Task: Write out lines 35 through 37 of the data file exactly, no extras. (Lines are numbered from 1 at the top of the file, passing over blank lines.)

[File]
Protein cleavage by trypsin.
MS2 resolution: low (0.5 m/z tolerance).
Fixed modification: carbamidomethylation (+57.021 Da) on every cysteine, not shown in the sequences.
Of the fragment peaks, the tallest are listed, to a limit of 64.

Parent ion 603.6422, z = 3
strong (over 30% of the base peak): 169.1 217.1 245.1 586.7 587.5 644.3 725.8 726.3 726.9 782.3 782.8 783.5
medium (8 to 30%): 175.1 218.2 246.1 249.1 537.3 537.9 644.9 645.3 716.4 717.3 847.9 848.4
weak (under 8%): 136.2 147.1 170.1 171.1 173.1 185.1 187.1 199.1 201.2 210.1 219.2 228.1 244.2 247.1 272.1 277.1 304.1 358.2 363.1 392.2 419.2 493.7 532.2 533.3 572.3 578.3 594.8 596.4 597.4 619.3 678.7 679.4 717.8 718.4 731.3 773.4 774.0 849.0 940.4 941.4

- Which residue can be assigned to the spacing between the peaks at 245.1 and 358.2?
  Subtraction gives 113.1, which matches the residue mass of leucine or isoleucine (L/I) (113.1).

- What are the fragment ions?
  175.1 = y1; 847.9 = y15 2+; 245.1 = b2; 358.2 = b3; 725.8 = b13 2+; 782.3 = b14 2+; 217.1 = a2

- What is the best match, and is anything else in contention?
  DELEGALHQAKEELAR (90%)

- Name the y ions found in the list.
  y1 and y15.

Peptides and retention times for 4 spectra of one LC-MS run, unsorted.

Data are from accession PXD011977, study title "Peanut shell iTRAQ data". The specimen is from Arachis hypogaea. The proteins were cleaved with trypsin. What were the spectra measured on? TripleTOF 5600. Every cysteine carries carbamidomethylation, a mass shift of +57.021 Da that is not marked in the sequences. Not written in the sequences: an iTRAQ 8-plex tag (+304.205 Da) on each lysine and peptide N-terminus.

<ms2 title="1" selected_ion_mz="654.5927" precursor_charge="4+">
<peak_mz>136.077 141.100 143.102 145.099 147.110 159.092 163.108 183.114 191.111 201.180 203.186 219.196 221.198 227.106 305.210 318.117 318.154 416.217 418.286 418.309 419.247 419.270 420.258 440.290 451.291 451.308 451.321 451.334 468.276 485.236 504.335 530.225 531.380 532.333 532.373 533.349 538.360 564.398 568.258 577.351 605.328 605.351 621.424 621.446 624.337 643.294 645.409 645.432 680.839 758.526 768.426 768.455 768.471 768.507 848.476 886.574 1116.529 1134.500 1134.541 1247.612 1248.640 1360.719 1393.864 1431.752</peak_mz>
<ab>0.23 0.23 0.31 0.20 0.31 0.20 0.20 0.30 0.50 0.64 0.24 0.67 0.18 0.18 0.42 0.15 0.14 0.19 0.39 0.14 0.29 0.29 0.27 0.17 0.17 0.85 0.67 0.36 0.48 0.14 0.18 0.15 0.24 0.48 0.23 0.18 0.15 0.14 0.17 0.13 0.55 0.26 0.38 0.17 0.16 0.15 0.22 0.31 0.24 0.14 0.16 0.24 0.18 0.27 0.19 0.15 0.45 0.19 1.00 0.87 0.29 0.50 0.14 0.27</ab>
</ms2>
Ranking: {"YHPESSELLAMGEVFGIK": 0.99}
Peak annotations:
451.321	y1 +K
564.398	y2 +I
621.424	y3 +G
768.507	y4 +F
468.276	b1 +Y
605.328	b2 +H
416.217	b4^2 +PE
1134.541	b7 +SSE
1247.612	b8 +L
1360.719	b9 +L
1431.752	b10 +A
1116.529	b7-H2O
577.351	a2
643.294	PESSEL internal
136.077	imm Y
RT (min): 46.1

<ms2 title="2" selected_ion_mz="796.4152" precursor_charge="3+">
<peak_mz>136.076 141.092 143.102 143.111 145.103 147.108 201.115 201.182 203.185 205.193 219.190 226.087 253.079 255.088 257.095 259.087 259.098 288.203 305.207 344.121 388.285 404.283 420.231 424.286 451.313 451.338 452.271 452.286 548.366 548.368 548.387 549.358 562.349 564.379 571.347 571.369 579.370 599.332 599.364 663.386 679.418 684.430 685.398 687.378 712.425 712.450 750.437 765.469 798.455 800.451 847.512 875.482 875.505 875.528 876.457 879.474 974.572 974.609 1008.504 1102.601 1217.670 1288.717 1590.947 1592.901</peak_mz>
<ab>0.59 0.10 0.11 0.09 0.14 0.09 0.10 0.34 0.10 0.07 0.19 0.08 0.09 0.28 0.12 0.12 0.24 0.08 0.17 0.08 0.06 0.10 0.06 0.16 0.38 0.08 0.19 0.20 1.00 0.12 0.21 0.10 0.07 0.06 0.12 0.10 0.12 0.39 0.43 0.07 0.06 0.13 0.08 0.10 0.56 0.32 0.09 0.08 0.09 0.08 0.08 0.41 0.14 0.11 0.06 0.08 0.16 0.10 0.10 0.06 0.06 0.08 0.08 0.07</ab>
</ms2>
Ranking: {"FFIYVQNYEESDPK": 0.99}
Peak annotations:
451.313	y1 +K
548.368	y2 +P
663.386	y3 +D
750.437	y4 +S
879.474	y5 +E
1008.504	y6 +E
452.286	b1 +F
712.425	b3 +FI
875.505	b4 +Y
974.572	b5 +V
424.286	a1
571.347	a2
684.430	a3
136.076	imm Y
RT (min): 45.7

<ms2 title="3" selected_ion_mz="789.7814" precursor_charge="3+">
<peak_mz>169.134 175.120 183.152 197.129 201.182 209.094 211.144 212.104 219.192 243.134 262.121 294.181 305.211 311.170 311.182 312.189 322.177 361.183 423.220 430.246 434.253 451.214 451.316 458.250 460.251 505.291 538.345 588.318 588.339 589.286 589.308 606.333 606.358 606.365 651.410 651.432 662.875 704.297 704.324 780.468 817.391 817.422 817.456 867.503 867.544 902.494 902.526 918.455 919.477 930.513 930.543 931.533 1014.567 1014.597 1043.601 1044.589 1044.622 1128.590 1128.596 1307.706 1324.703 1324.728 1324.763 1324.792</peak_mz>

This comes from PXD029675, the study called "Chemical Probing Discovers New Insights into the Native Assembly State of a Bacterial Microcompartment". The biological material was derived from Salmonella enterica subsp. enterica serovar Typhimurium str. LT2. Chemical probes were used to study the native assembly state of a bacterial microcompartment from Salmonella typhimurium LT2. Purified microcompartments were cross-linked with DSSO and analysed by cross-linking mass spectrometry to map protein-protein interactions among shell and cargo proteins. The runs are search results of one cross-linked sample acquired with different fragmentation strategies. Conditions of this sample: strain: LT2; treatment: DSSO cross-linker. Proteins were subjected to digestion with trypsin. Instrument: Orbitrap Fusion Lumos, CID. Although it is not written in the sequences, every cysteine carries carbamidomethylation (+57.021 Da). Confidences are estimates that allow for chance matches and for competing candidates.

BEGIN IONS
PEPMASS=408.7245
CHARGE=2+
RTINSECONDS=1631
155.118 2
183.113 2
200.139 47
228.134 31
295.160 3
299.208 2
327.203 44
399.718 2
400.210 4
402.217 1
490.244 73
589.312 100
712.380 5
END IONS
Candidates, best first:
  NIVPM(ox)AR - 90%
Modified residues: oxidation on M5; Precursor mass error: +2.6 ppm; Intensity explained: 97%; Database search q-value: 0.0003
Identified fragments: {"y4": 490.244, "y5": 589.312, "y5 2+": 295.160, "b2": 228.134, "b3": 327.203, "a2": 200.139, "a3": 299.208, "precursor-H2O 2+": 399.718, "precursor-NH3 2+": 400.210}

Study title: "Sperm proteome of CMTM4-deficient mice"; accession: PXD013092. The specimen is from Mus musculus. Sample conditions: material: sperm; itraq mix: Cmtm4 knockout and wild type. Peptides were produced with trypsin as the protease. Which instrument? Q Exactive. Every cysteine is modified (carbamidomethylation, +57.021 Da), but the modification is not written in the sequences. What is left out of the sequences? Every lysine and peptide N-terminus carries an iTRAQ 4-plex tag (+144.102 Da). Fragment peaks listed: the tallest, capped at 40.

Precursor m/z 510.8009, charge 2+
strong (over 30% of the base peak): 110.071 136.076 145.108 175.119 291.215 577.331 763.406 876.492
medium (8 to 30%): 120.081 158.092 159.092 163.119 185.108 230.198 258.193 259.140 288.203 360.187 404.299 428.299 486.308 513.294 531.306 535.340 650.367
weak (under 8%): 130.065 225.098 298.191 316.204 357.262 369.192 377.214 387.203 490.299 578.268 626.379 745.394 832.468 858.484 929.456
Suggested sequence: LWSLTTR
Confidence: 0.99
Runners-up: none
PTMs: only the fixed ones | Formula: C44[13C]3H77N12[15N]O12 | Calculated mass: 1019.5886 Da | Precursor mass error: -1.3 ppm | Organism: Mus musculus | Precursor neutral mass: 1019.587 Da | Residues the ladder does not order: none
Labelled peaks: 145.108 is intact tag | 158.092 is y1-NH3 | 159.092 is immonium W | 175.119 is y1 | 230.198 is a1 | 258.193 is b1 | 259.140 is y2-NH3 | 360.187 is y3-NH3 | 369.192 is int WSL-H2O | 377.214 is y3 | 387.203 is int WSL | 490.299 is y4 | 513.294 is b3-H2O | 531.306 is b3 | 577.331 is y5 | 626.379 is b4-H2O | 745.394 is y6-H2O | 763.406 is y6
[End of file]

1431.752	b10 +A
1116.529	b7-H2O
577.351	a2